Crashed Teslas just got a new lease on life — here’s how

crashed tesla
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A core goal for Elon Musk when starting Tesla was to move the world away from fossil fuel-burning internal combustion engines. While Musk has done a tremendous job of making electric vehicles cool and appealing, Tesla seemingly didn't consider the merits of EV preservation. 

Last year, Tesla began locking out salvaged vehicles — those that had been in an accident, but in which dedicated owners repaired and brought back to life — from its Supercharger network. Tesla extended this ban to third-party chargers as well. According to Electrek, Tesla has changed its tune and is allowing salvaged vehicles to be charged again. 

A report by the Wall Street Journal shows that EVs aren't as environmentally sustainable as some might believe, given that manufacturing and mining for nickel and cobalt is a carbon-intensive process. Others argue that buying a used car is better than buying a more sustainable vehicle because of the carbon required for manufacturing. 

Given all of that, the best thing people can do for eco-friendly transportation is to also make sure EVs can stay on roads for as long as possible. It's one of the major advantages electric motors have over internal combustion engines. 

While there continues to be some debate, it's believed an electric motor can last for 15 to 20 years before having to be swapped out. And even though batteries degrade over time, battery recycling is finding stronger footing, making remanufacturing of cells a greater alternative to mining.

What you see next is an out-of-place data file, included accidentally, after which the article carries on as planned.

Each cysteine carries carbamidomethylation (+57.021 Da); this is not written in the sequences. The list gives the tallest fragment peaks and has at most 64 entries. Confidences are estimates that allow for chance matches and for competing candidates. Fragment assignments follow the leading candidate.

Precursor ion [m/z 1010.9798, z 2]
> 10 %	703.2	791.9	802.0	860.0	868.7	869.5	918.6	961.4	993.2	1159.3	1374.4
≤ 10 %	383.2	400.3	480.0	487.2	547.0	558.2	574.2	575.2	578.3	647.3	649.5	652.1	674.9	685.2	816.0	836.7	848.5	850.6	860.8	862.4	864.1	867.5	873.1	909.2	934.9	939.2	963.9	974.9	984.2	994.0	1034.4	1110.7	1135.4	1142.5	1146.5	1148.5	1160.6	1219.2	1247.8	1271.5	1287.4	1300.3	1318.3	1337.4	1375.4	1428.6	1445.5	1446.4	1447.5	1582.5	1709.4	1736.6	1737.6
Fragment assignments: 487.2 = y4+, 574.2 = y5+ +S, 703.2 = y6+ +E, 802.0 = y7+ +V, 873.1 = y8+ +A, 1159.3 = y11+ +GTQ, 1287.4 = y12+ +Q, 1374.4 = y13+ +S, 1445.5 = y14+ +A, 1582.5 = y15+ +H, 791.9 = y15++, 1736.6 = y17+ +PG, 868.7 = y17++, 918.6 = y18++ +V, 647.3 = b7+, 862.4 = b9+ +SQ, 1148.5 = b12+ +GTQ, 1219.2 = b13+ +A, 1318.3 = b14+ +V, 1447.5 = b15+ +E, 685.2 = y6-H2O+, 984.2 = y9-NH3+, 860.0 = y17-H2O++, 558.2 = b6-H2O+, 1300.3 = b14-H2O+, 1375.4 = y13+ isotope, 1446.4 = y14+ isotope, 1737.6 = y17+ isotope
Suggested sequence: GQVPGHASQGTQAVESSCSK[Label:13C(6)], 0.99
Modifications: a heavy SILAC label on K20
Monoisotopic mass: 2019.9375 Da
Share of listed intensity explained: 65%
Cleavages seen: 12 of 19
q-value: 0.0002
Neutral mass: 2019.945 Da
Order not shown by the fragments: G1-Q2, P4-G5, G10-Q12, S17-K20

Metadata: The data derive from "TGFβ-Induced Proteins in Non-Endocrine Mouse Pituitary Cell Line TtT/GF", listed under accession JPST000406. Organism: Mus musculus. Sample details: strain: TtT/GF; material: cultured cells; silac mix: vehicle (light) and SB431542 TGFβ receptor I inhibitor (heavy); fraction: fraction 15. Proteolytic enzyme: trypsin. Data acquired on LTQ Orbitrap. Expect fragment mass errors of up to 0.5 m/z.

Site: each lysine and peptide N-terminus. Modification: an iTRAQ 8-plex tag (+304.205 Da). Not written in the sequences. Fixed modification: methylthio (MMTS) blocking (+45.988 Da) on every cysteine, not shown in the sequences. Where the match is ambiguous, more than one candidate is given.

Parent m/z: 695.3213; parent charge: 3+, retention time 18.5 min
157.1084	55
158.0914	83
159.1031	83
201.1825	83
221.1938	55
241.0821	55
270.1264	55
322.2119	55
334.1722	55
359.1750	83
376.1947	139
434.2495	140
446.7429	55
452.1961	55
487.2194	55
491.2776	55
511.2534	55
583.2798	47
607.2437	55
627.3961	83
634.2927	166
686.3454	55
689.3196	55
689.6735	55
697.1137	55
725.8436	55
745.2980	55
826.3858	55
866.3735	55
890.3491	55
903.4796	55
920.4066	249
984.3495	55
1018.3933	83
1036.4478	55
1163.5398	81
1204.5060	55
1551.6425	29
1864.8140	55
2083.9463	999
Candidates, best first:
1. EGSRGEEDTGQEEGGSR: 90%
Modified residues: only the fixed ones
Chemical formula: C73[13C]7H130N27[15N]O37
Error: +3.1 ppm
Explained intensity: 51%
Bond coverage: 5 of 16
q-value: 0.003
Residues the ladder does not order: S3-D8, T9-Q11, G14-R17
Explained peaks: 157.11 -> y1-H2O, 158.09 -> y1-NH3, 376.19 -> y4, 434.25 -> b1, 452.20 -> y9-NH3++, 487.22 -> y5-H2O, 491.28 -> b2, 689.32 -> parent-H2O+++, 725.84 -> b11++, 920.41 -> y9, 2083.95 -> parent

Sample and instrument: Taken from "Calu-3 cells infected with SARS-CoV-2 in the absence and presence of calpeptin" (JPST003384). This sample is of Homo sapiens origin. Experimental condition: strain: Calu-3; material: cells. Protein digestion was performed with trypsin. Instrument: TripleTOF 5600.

Tesla's decision to lock out salvaged vehicles from its Supercharger network bothered some dedicated Tesla fans. By preventing repair shops from salvaging vehicles and putting them back on the road, Tesla was effectively telling people to buy a new EV. This flew contrary to its mission of environmental sustainability. 

At the time, Tesla countered that, for safety reasons, it couldn't have independently repaired vehicles out on the street: "Tesla reserves the right to deactivate Supercharging capability on any vehicle we believe would be unsafe. If a vehicle is found to have been modified to enable Supercharging and/or fast-charging through third parties, Tesla may take legal action and seek compensation."

According to Electrek, people called on Tesla to them implement some sort of inspection system, where repaired vehicles could be approved for use. 

A noted Tesla hacker, who goes by the name green, spotted that Tesla reenabled Supercharging on salvaged Model 3s and posted the news on Twitter.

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At the moment, it doesn't seem Supercharging capabilities have extended to other Tesla vehicles. But given the recent change of heart, it's possible that Tesla will begin doing more to help keep more of its EVs on roads. 

Imad Khan

Imad is currently Senior Google and Internet Culture reporter for CNET, but until recently was News Editor at Tom's Guide. Hailing from Texas, Imad started his journalism career in 2013 and has amassed bylines with the New York Times, the Washington Post, ESPN, Wired and Men's Health Magazine, among others. Outside of work, you can find him sitting blankly in front of a Word document trying desperately to write the first pages of a new book.